How many home runs can the Louisiana Ragin' Cajuns hit in the 2019 college softball season?

It's a legitimate question, because Louisiana wasn't really adept at hitting the long ball in 2018.

The Cajuns hit only 23 homers as a team, ranking only 9th among Sun Belt Conference teams.

Despite the lack of power, Louisiana still put together a memorable year, winning 41 games, capturing every conference series, staying in the top 25 rankings all season, and finishing just one win shy of an NCAA Super Regional.

Now, home runs aren't everything; after all, Coastal Carolina led the league in home runs in 2018, with 75; which is close to three times as many as UL, and yet the Chanticleers barely qualified for the conference tournament.

Still, based on the tremendous year they had in 2018, along with the talent they have returning in 2019, one would think that if Louisiana improves their power numbers that they can be pretty special next season.

I think they will certainly hit more homers; but how many more?

Will they double their home run output?

Could they even triple their home run output?

I say the number will fall between the two.

First off, you can expect the Cajuns to hit more homers next season just because they have at least an idea of who will be hitting in the middle of the order, and it will be the second year of the hitting system.

Keep in mind; Louisiana lost two All-Americans, both major power hitters, who both transferred to other schools, just two months before the season began last season, and they had to adjust to another coach, along with another hitting system, with no fall practice.

Heading into the fall, the returning players will have more defined roles, and they will be more comfortable in the system, which I can't overstate.

When a new coaching staff comes in, it takes some time to put in their system. Gerry Glasco, who can teach hitting, didn't have that luxury last season.

It's almost impossible to put in a new hitting system in just two months, with no fall practice.

Look for returning players like Lexie Comeaux, Casidy Chaumont, Kourtney Gremillion, and Alissa Dalton to improve their home run numbers simply because they'll be more comfortable with their mechanics, and because they'll all be a year older.

As for as the newcomers, they will certainly add a major power boost.

Raina O'Neal, who should see regular time in the outfield next season, belted 12 home runs for Texas Tech in 2017.

That number led the Red Raiders, and ranked second in the entire Big XII.

O'Neal, who is a tremendous athlete, sat out last season, but practiced all year with the Cajuns.

There is not reason not to expect 10-15 homers from her next season.

Brittany Holland, an infielder, is not officially a newcomer, but she played in only three games last season, prior to a knee injury.

Holland, who played one season at Central Arizona College, was named an NJCAA first team All-American following the 2017 season, after hitting a .471, to go along with 15 home runs and 81 runs batted in.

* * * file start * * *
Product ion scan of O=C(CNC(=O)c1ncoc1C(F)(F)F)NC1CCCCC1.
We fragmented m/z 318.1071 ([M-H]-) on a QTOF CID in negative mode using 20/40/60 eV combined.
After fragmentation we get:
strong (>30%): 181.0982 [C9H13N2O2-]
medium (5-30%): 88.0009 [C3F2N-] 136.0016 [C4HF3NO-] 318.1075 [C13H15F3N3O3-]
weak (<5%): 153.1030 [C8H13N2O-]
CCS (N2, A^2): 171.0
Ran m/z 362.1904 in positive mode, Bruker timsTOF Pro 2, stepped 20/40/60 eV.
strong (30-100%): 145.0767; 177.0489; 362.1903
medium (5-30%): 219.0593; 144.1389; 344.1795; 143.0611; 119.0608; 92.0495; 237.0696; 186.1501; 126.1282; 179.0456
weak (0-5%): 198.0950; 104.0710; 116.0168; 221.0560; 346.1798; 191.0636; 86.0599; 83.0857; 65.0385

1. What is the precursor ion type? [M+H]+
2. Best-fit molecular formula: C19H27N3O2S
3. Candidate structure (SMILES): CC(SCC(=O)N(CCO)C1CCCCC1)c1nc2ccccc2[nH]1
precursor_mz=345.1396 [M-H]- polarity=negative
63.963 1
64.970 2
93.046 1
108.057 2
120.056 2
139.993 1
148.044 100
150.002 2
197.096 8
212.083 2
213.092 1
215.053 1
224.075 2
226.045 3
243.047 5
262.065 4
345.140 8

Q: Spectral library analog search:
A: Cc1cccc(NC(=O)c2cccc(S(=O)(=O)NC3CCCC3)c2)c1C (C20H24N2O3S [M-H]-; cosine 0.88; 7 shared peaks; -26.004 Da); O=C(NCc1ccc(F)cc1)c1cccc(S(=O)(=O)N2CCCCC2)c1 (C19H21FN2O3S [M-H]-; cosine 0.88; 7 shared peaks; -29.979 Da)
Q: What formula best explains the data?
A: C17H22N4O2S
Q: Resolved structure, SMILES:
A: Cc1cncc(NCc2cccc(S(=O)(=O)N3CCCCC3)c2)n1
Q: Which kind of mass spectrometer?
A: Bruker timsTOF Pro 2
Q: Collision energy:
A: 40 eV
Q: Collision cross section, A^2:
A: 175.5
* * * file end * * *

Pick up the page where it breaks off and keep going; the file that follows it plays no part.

I thought Holland would lead the team in homers last season, so losing her put a big dent in the power numbers.

That's another thing; UL wasn't expected to have this big power team in 2018, and then lost a middle of the order hitter just three games into the season.

Had Holland played last season, she would have hit a few homers, and she would have protected a few more hitters, allowing them to hit more long balls.

Having her back will be big, and I expect 10-15 long balls from her.

The latest addition for the Cajuns, Ashlee Snyder of Salt Lake Community College, one of the premier hitters in the junior college ranks, is very exciting.

A native of Lakewood, California, Snyder hit a .531, to go along with with 34 home runs and 121 runs batted in.

For her efforts, Snyder was named the NJCAA Region 18 Player of the Year and the Scenic West Athletic Conference Player of the Year, is expected to add All-American honors to her list of 2018 accolades.

In two seasons at SLCC, Snyder hit 52 homers, to go along with 189 RBI's while striking out only three times.

I understand; those numbers were in junior college, but she's a major power threat, so projecting 15-20 homers from her is very conservative.

I think O'Neal, Holland, and Snyder should combine for 30-40 homers, and could combine for 45-50.

They could double the home run output from last season between the three of them.

Comeaux, who led the team with 6 homers in 2018, should approach double-digits next season, and Chaumont, who has enormous power potential, may do the same.

Expect Dalton and Kourtney Gremillion to pull the ball more next season, resulting in more homers.

And I'm not even factoring in the homers of players like Kara Gremillion and Carrie Boswell.

If you add up the projected numbers, it's possible Louisiana could hit 70 homers next season, which would triple their output from this season.

And while that's possible, that's still a significant jump, so I'm going to play it safe, and say they'll hit 60.

As the Cajuns proved in 2018, you don't need a lot of power to win.

It certainly helps however; and with the pitching, defense, speed, hitting, and experience returning, the added power potential should get UL softball fans excited about next season.

They recorded a lot of wins without power in 2018. Imagine what they could do with increased power in 2019.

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